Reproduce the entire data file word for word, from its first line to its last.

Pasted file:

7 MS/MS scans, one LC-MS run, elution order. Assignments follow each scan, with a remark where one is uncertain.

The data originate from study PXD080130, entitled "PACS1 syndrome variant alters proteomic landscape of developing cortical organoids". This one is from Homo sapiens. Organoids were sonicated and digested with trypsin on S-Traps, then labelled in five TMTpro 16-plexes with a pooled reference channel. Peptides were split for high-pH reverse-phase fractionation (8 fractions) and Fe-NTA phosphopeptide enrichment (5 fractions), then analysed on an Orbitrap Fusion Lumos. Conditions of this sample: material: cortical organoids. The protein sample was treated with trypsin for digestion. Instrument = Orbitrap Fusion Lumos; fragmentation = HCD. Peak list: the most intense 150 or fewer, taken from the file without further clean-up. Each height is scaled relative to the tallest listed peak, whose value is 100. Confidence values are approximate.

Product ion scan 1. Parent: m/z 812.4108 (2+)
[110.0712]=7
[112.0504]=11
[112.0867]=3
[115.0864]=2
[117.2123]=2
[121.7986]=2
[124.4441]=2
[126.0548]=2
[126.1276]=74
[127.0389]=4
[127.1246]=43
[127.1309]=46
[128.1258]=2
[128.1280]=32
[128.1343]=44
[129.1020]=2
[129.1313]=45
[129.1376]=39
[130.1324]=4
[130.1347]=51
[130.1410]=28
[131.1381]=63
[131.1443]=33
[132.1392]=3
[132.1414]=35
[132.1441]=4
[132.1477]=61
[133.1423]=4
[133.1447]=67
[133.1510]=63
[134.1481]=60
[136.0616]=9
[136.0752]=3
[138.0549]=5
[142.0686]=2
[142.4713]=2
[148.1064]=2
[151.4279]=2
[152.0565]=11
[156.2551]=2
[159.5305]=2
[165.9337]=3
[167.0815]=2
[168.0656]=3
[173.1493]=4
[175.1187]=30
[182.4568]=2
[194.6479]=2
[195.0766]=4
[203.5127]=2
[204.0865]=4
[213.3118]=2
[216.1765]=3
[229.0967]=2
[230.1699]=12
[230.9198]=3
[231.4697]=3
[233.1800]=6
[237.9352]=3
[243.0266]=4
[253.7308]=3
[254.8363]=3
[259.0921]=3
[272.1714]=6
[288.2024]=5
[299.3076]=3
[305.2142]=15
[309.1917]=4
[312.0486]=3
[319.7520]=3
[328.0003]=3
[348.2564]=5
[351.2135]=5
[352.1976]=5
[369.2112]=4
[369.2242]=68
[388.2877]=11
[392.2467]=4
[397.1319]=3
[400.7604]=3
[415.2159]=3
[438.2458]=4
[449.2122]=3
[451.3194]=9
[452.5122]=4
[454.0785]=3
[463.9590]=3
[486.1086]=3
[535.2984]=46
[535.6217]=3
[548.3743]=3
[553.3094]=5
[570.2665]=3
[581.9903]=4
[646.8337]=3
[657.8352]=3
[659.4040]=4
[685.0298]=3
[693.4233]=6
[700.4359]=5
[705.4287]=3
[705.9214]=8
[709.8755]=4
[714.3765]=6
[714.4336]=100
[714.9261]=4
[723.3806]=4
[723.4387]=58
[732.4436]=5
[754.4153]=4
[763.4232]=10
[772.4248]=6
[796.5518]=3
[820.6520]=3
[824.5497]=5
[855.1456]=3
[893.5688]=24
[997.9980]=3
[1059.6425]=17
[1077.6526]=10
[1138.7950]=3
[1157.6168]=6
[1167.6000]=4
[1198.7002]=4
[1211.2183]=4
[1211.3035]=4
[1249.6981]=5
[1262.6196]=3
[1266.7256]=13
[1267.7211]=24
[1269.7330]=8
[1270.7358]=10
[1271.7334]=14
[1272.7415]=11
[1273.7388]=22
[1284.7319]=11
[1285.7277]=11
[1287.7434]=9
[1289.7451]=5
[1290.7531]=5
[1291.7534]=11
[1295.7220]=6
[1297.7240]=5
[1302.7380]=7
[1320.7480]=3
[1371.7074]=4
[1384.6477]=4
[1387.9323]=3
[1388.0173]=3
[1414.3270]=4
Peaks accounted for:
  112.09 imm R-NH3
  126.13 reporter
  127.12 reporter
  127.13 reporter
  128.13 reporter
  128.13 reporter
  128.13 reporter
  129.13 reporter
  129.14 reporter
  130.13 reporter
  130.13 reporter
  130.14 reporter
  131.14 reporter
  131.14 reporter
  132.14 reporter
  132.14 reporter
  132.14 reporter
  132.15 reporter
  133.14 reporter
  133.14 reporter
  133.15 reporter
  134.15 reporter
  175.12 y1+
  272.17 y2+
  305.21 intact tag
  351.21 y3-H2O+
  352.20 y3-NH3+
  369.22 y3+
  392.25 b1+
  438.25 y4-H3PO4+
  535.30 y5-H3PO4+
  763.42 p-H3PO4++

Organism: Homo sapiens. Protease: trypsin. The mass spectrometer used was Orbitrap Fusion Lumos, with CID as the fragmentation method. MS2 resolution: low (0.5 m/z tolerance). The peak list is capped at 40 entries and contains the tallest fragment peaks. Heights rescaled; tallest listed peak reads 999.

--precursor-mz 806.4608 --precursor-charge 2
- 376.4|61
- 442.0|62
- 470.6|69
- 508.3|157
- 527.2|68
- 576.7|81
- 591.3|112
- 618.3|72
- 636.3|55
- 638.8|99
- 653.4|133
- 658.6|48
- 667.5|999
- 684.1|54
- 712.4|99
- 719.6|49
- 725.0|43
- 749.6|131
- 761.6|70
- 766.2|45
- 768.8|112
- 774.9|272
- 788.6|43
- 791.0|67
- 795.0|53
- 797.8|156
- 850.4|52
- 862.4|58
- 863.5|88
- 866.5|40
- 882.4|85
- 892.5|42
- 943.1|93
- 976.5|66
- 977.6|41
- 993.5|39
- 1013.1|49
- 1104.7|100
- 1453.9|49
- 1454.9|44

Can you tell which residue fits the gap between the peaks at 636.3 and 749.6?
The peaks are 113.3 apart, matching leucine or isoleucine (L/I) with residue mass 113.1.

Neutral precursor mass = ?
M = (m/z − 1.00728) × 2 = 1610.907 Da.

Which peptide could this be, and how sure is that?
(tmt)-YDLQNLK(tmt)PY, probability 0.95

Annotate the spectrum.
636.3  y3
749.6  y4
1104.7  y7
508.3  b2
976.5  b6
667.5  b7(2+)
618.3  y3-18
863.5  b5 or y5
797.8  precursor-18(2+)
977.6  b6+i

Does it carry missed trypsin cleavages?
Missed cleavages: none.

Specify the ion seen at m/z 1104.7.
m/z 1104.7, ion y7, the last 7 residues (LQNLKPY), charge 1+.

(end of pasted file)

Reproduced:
7 MS/MS scans, one LC-MS run, elution order. Assignments follow each scan, with a remark where one is uncertain.

The data originate from study PXD080130, entitled "PACS1 syndrome variant alters proteomic landscape of developing cortical organoids". This one is from Homo sapiens. Organoids were sonicated and digested with trypsin on S-Traps, then labelled in five TMTpro 16-plexes with a pooled reference channel. Peptides were split for high-pH reverse-phase fractionation (8 fractions) and Fe-NTA phosphopeptide enrichment (5 fractions), then analysed on an Orbitrap Fusion Lumos. Conditions of this sample: material: cortical organoids. The protein sample was treated with trypsin for digestion. Instrument = Orbitrap Fusion Lumos; fragmentation = HCD. Peak list: the most intense 150 or fewer, taken from the file without further clean-up. Each height is scaled relative to the tallest listed peak, whose value is 100. Confidence values are approximate.

Product ion scan 1. Parent: m/z 812.4108 (2+)
[110.0712]=7
[112.0504]=11
[112.0867]=3
[115.0864]=2
[117.2123]=2
[121.7986]=2
[124.4441]=2
[126.0548]=2
[126.1276]=74
[127.0389]=4
[127.1246]=43
[127.1309]=46
[128.1258]=2
[128.1280]=32
[128.1343]=44
[129.1020]=2
[129.1313]=45
[129.1376]=39
[130.1324]=4
[130.1347]=51
[130.1410]=28
[131.1381]=63
[131.1443]=33
[132.1392]=3
[132.1414]=35
[132.1441]=4
[132.1477]=61
[133.1423]=4
[133.1447]=67
[133.1510]=63
[134.1481]=60
[136.0616]=9
[136.0752]=3
[138.0549]=5
[142.0686]=2
[142.4713]=2
[148.1064]=2
[151.4279]=2
[152.0565]=11
[156.2551]=2
[159.5305]=2
[165.9337]=3
[167.0815]=2
[168.0656]=3
[173.1493]=4
[175.1187]=30
[182.4568]=2
[194.6479]=2
[195.0766]=4
[203.5127]=2
[204.0865]=4
[213.3118]=2
[216.1765]=3
[229.0967]=2
[230.1699]=12
[230.9198]=3
[231.4697]=3
[233.1800]=6
[237.9352]=3
[243.0266]=4
[253.7308]=3
[254.8363]=3
[259.0921]=3
[272.1714]=6
[288.2024]=5
[299.3076]=3
[305.2142]=15
[309.1917]=4
[312.0486]=3
[319.7520]=3
[328.0003]=3
[348.2564]=5
[351.2135]=5
[352.1976]=5
[369.2112]=4
[369.2242]=68
[388.2877]=11
[392.2467]=4
[397.1319]=3
[400.7604]=3
[415.2159]=3
[438.2458]=4
[449.2122]=3
[451.3194]=9
[452.5122]=4
[454.0785]=3
[463.9590]=3
[486.1086]=3
[535.2984]=46
[535.6217]=3
[548.3743]=3
[553.3094]=5
[570.2665]=3
[581.9903]=4
[646.8337]=3
[657.8352]=3
[659.4040]=4
[685.0298]=3
[693.4233]=6
[700.4359]=5
[705.4287]=3
[705.9214]=8
[709.8755]=4
[714.3765]=6
[714.4336]=100
[714.9261]=4
[723.3806]=4
[723.4387]=58
[732.4436]=5
[754.4153]=4
[763.4232]=10
[772.4248]=6
[796.5518]=3
[820.6520]=3
[824.5497]=5
[855.1456]=3
[893.5688]=24
[997.9980]=3
[1059.6425]=17
[1077.6526]=10
[1138.7950]=3
[1157.6168]=6
[1167.6000]=4
[1198.7002]=4
[1211.2183]=4
[1211.3035]=4
[1249.6981]=5
[1262.6196]=3
[1266.7256]=13
[1267.7211]=24
[1269.7330]=8
[1270.7358]=10
[1271.7334]=14
[1272.7415]=11
[1273.7388]=22
[1284.7319]=11
[1285.7277]=11
[1287.7434]=9
[1289.7451]=5
[1290.7531]=5
[1291.7534]=11
[1295.7220]=6
[1297.7240]=5
[1302.7380]=7
[1320.7480]=3
[1371.7074]=4
[1384.6477]=4
[1387.9323]=3
[1388.0173]=3
[1414.3270]=4
Peaks accounted for:
  112.09 imm R-NH3
  126.13 reporter
  127.12 reporter
  127.13 reporter
  128.13 reporter
  128.13 reporter
  128.13 reporter
  129.13 reporter
  129.14 reporter
  130.13 reporter
  130.13 reporter
  130.14 reporter
  131.14 reporter
  131.14 reporter
  132.14 reporter
  132.14 reporter
  132.14 reporter
  132.15 reporter
  133.14 reporter
  133.14 reporter
  133.15 reporter
  134.15 reporter
  175.12 y1+
  272.17 y2+
  305.21 intact tag
  351.21 y3-H2O+
  352.20 y3-NH3+
  369.22 y3+
  392.25 b1+
  438.25 y4-H3PO4+
  535.30 y5-H3PO4+
  763.42 p-H3PO4++

Organism: Homo sapiens. Protease: trypsin. The mass spectrometer used was Orbitrap Fusion Lumos, with CID as the fragmentation method. MS2 resolution: low (0.5 m/z tolerance). The peak list is capped at 40 entries and contains the tallest fragment peaks. Heights rescaled; tallest listed peak reads 999.

--precursor-mz 806.4608 --precursor-charge 2
- 376.4|61
- 442.0|62
- 470.6|69
- 508.3|157
- 527.2|68
- 576.7|81
- 591.3|112
- 618.3|72
- 636.3|55
- 638.8|99
- 653.4|133
- 658.6|48
- 667.5|999
- 684.1|54
- 712.4|99
- 719.6|49
- 725.0|43
- 749.6|131
- 761.6|70
- 766.2|45
- 768.8|112
- 774.9|272
- 788.6|43
- 791.0|67
- 795.0|53
- 797.8|156
- 850.4|52
- 862.4|58
- 863.5|88
- 866.5|40
- 882.4|85
- 892.5|42
- 943.1|93
- 976.5|66
- 977.6|41
- 993.5|39
- 1013.1|49
- 1104.7|100
- 1453.9|49
- 1454.9|44

Can you tell which residue fits the gap between the peaks at 636.3 and 749.6?
The peaks are 113.3 apart, matching leucine or isoleucine (L/I) with residue mass 113.1.

Neutral precursor mass = ?
M = (m/z − 1.00728) × 2 = 1610.907 Da.

Which peptide could this be, and how sure is that?
(tmt)-YDLQNLK(tmt)PY, probability 0.95

Annotate the spectrum.
636.3  y3
749.6  y4
1104.7  y7
508.3  b2
976.5  b6
667.5  b7(2+)
618.3  y3-18
863.5  b5 or y5
797.8  precursor-18(2+)
977.6  b6+i

Does it carry missed trypsin cleavages?
Missed cleavages: none.

Specify the ion seen at m/z 1104.7.
m/z 1104.7, ion y7, the last 7 residues (LQNLKPY), charge 1+.